Back in 1990, singer George Michael’s career was sky-high, but he was unhappy. In an interview, he detailed his disillusionment with fame. A response came from a surprising source: Frank Sinatra. In an open letter, Sinatra offered his opinion on the interview and offered Michael some stern advice. He said talent should not be wasted.
Now, I don’t know if George Santos’ communications director Naysa Woomer is suited for the job, but she has a job and this retired pr veteran has some Sinatra-like stern advice for her: Run. As far away as you can!
But seriously, in taking a high profile and likely thankless job, you are blowing your credibility with not only a lost cause but this is way beyond damage control and it does not appear on the surface you have the bona fides to do the job. No offense. As a seasoned, crisis management person, this is akin to being the person asked to rearrange the chairs on the deck of the Titanic. On-the-job training is often a good thing—this is mistrial by fire.
The S.S. Mea Culpa sailed for Santos many weeks ago and while this is a high profile job, it will haunt you wherever you go next.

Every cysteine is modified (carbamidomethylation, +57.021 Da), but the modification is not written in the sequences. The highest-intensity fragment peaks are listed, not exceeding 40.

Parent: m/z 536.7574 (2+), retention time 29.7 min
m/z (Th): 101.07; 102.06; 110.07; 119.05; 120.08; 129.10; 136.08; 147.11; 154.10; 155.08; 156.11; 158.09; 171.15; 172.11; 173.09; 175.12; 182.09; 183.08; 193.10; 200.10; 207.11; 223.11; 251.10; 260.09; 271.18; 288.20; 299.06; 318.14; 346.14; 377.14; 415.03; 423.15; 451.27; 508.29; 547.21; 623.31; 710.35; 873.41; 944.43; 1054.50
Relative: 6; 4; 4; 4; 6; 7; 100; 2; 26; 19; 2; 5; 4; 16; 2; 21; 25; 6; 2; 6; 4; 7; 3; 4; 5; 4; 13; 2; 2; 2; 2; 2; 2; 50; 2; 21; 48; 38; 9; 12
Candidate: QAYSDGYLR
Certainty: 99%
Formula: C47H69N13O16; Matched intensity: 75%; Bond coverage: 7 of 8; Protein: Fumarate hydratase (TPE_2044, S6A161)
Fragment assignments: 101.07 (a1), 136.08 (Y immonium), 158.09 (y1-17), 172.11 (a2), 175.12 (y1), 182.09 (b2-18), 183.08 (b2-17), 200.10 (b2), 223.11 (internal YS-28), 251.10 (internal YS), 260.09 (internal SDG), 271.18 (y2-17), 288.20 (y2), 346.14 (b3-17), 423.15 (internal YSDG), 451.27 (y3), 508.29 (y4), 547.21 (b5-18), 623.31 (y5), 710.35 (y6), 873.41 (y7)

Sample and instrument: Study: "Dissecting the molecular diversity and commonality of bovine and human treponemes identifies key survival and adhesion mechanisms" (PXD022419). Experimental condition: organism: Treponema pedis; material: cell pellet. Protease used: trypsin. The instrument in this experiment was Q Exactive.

Now, if there’s any industry that has a short memory—or any memory—it’s politics. You may still be employable but if there’s ever been an opportunity to retire the word "spin," this is it. "Truth" is a better word and while it is unlikely to salvage Santos’ career, you, as a fellow communications professional, must demonstrate the highest level of trust, not subterfuge or wordsmithing.
I recall a study from a few years ago where pr people ranked below members of Congress in terms of trust and believability. That’s because they became mouthpieces who were afraid to tell the emperor he was not wearing any clothes. It happens in business and politics. I, your fellow "professional," fought this perception for all the years I worked. My late mother once said to me: “Let me tell you what happened to cousin Arlene and..oh..this is off the record!”
They say even guilty people are entitled to a proper defense. When you tell a lie enough times, you become the lie. While it can often escalate to a legal level, it’s not a criminal conundrum, it’s a moral one.
Articles have been written about celebrities who share advice for those up and coming or to their younger selves. Reflecting, I don’t think I would change too much. I think it was both a plus and minus for me to tell CEOs what I thought. Some didn’t want to hear it, but most respected it and it had its rewards in my career.
Naysa: You can choose how your career goes. You can choose veracity over varnishing. The late comedian Soupy Sales said: “Be true to your teeth and they won’t be false to you.” It’s the best advice I can give.
Barry Kluger is a former senior communications executive at MTV Networks, Prodigy and USA. He ran his own agency for 25 years and is now retired.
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